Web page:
‘Not quite at the end’; County eyes pandemic future as cases drop
Clark County reported 306 new coronavirus cases and 19 deaths Wednesday, continuing trends that have gone on for weeks and moving the county farther away from the peak of the omicron surge.
Updated February 16, 2022 - 5:06 pm
Clark County on Wednesday reported 306 new coronavirus cases and 19 deaths, continuing trends that have gone on for weeks and moving the county further away from the peak of the omicron surge.
The updates pushed totals posted by the Southern Nevada Health District to 485,406 cases and 7,286 deaths.
“We’re not quite at the end of this,” Clark County Commissioner Marilyn Kirkpatrick told reporters on Wednesday. “We have to do our part to make sure that we can continue to move forward.”
Cases have declined sharply since the county hit the peak of the omicron-driven surge a few weeks ago. That led Gov. Steve Sisolak to rescind the state’s mask mandate last week, though no county had hit the criteria previously needed to exit it.
New cases on Wednesday were again well below the two-week moving average, which saw another significant drop from 460 on Tuesday to 409. The two-week moving average of daily deaths held steady at nine.
The number of people hospitalized with confirmed or suspected cases of COVID-19 saw another decrease, dropping from 687 on Tuesday to 669.
The county’s 14-day test positivity rate, which tracks the percentage of people tested who are found to be infected, decreased by 1.3 percentage points to 16.9 percent in Wednesday’s update.
County officials announced this week that they will close two major COVID-19 testing sites in the coming weeks. The testing site at Texas Station, which reopened in January amid a rise in testing demand, will close on Sunday. The Sam Boyd Stadium site, which initially opened to chaotic lines and long wait times, will close on March 10.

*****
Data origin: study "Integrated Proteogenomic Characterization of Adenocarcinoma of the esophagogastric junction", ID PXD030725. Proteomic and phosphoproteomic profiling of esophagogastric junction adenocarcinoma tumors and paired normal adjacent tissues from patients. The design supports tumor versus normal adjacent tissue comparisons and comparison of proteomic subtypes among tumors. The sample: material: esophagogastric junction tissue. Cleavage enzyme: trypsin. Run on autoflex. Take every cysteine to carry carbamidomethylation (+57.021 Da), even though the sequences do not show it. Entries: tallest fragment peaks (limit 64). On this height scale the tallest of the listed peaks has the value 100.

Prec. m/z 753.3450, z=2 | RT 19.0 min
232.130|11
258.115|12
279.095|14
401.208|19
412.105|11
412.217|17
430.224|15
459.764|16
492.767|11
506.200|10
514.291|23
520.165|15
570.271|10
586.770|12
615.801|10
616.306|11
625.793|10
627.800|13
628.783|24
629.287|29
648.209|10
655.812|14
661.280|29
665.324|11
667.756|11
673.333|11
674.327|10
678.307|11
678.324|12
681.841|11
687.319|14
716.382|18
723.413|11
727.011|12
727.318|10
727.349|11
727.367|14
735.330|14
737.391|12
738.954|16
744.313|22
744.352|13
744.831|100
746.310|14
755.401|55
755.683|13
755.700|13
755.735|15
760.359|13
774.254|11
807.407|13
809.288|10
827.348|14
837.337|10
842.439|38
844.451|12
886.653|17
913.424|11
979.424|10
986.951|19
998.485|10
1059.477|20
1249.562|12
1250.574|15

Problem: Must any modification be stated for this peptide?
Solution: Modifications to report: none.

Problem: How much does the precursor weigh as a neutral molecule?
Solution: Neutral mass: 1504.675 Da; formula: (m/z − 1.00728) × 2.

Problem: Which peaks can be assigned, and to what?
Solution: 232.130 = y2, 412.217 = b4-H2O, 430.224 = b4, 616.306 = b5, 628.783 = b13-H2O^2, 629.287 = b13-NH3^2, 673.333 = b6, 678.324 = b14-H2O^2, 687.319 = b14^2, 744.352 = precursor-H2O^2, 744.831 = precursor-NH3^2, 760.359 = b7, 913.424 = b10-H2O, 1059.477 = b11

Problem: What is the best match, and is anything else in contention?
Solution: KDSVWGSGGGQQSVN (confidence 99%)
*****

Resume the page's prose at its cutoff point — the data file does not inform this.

The closures are a result of dropping metrics and decreased testing demand, said health district director of disease surveillance and control Cassius Lockett.
“Testing demand went down by 50 percent in a short period,” he said. “It’s also a matter of trying to spare resources.”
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Officials also pointed to the increased access to at-home test kits, both from the state and from the federal government, in explaining the decision to start closing testing sites.
Meanwhile, the state reported 620 new cases and 25 deaths over the preceding day. That brought totals posted by the state Department of Health and Human Services to 641,199 cases and 9,446 deaths.
New cases were just below the two-week moving average, which decreased again to 659. The two-week moving average of daily deaths dropped from 12 to 11.
State and county health agencies often redistribute daily data after it is reported to better reflect the date of death or onset of symptoms, which is why the moving-average trend lines frequently differ from daily reports and are considered better indicators of the direction of the outbreak.
In the state’s other closely watched metrics, the 14-day test positivity rate decreased 1.3 percentage points to 19.1 percent, while the number of people hospitalized with confirmed or suspected cases of COVID-19 decreased slightly to 847. That number has shifted significantly from day to day but has dropped quickly over the past few weeks.
As of Wednesday, state data showed that 56.31 percent of Nevadans 5 and older were fully vaccinated, compared with 55.70 percent in Clark County.
Contact Jonah Dylan at jdylan @reviewjournal.com. Follow @TheJonahDylan on Twitter.